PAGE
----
The following points highlight the six main steps involved in nitrogen cycle. The steps are: 1. Nitrogen Fixation 2. Nitrogen Assimilation 3. Ammonification 4. Nitrification 5. Denitriflcation 6. Sedimentation.
Nitrogen Cycle: Step # 1. Nitrogen Fixation:
Conversion of free nitrogen of atmosphere into the biologically acceptable form or nitrogenous compounds is referred to as nitrogen flxation.
This process is of two types:
(i) Physicochemical or non-biological nitrogen fixation, and
(ii) Biological nitrogen fixation.
In physico-chemical process, the atmospheric nitrogen combines with oxygen (as ozone) during lightning or electrical discharges in the clouds and produces different nitrogen oxides.
The equations are as follows:
These nitrogen oxides get dissolved in rain water, and on reaching earth surface they react with mineral compounds to form nitrates and other nitrogenous compounds:
During combustion of various types, some nitrogenous compounds are formed, which are washed down along with rain water.
Biological nitrogen fixation is carried out by certain prokaryotes. The cyanobacteria (blue- green algae) fix significant amounts of nitrogen in the oceans, lakes and soils.
Symbiotic bacteria (Rhizobium) inhabiting the root rodules of legumes and symbiotic cyanobacteria, such as Nostoc, Anabaena, etc., found in free state, or in thalli of Anthoceros (bryophyte), Azolla (water fern), coralloid roots of Cycas (gymnosperm) fix atmospheric nitrogen.
Certain free living nitrogen fixing bacteria, such as Azotobacter, Clostridium, Beijerinckia, etc., also fix free nitrogen of atmosphere in the soil. Frankia, an actinomycetous fungus found in the roots of higher plants, such as Alnus and Casuarina, also fix nitrogen.
Nitrogen fixing organisms combine the gaseous nitrogen of atmosphere with hydrogen obtained from respiratory pathway to form ammonia, which then reacts with organic acids to form amino acids.
Biological nitrogen fixation is the major source of fixed nitrogen up-to 140 – 700 mg/m2 year as against 35 mg/m2/year by electrical discharge and photochemical fixation.
Nitrogen Cycle: Step # 2. Nitrogen Assimilation:
Inorganic nitrogen in the form of nitrates, nitrites and ammonia is absorbed by the green plants and converted into nitrogenous organic compounds. Nitrates are first converted into ammonia which combines to organic acids to form amino acids. Aminoacids are used in the synthesis of proteins, enzymes, chlorophylls, nucleic acids, etc.
Animals derive their nitrogen requirement from the plant proteins. Plant proteins are not directly utilised by the animals. They are first broken down into amino-acids during digestion and then the amino-acids are absorbed and manipulated into animal proteins, nucleic acids, etc.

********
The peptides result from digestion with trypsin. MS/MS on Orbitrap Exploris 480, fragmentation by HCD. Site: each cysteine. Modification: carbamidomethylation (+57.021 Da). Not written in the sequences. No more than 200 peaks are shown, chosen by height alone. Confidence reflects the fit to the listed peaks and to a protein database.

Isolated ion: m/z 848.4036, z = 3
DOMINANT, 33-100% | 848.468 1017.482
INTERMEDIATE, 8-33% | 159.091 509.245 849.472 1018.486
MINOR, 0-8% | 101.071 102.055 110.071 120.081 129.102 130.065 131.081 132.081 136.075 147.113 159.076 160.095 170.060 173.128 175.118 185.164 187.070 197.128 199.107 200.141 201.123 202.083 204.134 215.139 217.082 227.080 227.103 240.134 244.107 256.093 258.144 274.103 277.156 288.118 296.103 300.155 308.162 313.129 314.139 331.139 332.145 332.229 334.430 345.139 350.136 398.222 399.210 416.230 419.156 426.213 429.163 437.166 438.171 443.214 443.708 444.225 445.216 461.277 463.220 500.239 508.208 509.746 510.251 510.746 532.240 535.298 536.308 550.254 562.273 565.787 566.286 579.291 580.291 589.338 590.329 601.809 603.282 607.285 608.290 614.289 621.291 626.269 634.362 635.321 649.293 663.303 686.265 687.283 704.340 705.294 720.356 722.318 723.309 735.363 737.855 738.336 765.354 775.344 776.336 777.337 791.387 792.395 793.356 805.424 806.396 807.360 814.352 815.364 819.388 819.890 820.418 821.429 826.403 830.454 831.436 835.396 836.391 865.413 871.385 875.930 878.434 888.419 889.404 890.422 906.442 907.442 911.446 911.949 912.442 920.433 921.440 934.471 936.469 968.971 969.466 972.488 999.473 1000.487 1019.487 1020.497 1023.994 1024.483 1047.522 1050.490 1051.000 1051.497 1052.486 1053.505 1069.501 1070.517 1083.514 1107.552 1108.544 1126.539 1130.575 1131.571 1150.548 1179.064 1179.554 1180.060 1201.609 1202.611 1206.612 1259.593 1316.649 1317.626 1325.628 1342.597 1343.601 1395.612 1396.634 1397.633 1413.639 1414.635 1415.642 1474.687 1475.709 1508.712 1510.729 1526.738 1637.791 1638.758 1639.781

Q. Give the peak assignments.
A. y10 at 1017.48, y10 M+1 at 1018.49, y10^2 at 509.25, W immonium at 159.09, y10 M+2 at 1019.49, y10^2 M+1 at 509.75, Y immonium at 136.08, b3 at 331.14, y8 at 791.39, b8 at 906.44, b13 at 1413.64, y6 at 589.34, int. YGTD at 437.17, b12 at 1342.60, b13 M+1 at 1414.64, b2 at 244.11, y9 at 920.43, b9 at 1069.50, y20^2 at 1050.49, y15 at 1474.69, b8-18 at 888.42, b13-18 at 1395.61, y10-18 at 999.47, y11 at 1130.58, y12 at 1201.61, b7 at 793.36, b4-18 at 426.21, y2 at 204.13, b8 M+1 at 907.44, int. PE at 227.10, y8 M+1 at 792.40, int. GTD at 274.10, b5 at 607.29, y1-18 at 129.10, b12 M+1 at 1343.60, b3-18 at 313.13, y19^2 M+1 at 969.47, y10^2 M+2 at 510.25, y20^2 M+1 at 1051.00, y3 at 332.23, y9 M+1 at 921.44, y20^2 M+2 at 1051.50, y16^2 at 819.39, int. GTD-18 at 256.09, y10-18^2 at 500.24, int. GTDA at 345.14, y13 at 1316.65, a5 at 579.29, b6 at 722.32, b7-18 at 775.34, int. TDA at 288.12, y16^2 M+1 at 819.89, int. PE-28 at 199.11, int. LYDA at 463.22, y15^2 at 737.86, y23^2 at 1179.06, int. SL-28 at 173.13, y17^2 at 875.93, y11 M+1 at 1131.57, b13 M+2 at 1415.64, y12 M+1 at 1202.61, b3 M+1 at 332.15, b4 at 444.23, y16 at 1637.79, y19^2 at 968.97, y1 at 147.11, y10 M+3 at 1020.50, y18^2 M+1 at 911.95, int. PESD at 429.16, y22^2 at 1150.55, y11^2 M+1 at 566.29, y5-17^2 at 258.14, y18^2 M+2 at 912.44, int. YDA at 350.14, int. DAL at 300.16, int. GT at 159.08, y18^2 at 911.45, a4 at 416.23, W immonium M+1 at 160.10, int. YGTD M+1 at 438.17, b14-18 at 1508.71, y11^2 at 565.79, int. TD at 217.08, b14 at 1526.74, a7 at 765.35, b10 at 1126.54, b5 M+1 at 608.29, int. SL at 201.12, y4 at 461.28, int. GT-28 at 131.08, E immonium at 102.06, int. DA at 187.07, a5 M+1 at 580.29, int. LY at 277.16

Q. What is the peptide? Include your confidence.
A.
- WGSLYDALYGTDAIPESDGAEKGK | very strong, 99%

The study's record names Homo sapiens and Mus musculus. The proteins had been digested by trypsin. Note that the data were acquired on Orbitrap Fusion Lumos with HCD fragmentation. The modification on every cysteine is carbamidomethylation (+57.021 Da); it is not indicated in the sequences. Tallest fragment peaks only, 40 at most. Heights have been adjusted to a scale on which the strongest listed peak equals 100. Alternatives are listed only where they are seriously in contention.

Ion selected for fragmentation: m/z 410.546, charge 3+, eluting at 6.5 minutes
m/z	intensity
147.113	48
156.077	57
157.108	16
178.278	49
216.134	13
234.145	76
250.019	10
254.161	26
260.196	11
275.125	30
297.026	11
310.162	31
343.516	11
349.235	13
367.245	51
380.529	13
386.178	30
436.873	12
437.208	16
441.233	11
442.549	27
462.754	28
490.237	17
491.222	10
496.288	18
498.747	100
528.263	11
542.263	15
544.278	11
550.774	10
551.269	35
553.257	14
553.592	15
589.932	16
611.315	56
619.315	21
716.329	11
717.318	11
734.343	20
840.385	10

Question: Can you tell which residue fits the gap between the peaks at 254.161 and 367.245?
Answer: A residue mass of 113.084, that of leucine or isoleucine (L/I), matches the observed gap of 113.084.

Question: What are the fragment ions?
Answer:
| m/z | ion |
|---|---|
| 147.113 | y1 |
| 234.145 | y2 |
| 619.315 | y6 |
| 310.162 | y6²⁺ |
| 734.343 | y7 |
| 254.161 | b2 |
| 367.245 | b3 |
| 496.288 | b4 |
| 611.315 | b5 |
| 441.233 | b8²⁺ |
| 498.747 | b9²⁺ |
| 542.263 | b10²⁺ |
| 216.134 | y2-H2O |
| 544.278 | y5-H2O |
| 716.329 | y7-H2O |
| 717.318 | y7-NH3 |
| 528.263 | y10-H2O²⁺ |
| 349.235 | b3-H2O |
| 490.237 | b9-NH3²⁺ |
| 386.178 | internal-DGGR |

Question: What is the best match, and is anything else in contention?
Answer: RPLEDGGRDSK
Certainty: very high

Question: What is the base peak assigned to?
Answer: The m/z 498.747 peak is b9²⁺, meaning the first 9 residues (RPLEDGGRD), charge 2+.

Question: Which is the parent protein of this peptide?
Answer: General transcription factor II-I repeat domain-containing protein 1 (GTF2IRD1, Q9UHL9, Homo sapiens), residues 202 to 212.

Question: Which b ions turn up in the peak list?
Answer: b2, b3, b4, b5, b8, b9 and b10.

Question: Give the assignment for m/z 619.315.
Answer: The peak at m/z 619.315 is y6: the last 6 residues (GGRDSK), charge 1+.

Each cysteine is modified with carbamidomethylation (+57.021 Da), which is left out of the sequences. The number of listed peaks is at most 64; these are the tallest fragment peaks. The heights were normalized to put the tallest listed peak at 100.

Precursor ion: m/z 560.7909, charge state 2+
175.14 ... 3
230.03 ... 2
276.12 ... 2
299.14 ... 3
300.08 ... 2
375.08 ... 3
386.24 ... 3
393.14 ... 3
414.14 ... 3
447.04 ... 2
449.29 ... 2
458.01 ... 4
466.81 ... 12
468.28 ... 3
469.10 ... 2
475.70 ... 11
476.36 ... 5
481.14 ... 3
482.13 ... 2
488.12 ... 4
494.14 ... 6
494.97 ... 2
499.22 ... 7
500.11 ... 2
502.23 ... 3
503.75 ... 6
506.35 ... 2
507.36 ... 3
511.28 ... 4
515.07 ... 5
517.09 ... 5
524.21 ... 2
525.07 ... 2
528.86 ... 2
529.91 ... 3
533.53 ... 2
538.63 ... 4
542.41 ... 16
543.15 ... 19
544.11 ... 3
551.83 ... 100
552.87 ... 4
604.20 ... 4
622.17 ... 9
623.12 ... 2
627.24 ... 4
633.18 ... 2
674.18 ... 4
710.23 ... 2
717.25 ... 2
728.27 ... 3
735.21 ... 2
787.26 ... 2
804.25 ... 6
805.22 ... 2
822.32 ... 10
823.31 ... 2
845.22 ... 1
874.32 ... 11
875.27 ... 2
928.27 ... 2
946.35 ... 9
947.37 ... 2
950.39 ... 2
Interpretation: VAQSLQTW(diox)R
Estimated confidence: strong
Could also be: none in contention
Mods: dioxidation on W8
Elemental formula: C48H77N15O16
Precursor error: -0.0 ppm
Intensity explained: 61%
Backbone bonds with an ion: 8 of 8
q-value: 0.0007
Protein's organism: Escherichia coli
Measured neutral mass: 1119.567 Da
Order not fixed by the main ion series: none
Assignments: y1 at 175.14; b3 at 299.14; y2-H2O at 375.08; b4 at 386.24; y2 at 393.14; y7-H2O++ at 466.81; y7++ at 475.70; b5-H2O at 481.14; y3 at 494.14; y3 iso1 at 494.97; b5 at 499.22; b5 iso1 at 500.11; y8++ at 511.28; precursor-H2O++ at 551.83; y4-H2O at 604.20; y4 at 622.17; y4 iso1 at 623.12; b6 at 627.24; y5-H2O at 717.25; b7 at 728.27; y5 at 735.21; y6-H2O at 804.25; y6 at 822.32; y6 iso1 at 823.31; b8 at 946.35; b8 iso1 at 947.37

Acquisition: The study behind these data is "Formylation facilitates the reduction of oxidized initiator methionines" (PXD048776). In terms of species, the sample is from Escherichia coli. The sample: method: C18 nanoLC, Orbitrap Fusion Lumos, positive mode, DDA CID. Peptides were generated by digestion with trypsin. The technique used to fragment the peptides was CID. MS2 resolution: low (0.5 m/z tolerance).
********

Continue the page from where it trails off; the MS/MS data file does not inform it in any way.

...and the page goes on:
Nitrogen Cycle: Step # 3. Ammonification:
The dead organic remains of plants and animals and excreta of animals are acted upon by a number of microorganisms, especially actinomycetes and bacilli, such as Bacillus ramosus, B. vulgaris, etc. These organisms utilise organic compounds in their metabolism and release ammonia. This process is called ammonification. After meeting their own metabolic requirement, these microbes release the excess ammonia in the soil.
Nitrogen Cycle: Step # 4. Nitrification:
In next step of ammonia formation, ammonia is converted into nitrate by a group of chemo- autotrophic bacteria through a two-step process called nitrification.
Certain bacteria such as Nitrosomonas, Nitrococcus and Nitrospira in oceans and soils convert ammonia into nitrites and then nitrites into nitrates. These bacteria primarily use the energy of dead organic matter in their metabolism.
The equation is as follows:
Conversion of nitrites to nitrates is brought about by several microbes, such as Penicillium (a fungus), Nitrobacter, etc.
Some nitrates are also made available through weathering of nitrate containing rocks.
Nitrogen Cycle: Step # 5. Denitriflcation:
Ammonia and nitrates are converted into free nitrogen by certain microbes. This process is referred to as denitriflcation. Pseudomonas, the most common denitrifying bacterium, thrives best under poorly aerated and detritus-rich conditions. Denitrifying bacteria transform nitrate nitrogen to nitrous and nitric oxides, and ultimately to gaseous nitrogen, which goes to atmosphere. ‘
Denitrification by denitrifying bacteria.
Nitrogen Cycle: Step # 6. Sedimentation:
Nitrates of the soil are washed away to the sea or leached deep into the earth along with percolating water. Nitrates thus lost from the soil surface are locked up in the rocks. This process is called sedimentation of nitrogen. Nitrogen of rock is released only when the rocks are exposed and weathered.
Thus a large part of nitrogen is fixed up and stored up in plants, animals and microbes. Most higher plants absorb nitrate from the soil; the absorbed nitrate is ultimately converted to organic nitrogen. A fraction of nitrogen incorporated in plant tissues is used by consumers, and ultimately all dead remains convert into detritus and used by decomposers. Thus, complex nitrogen cycle completes.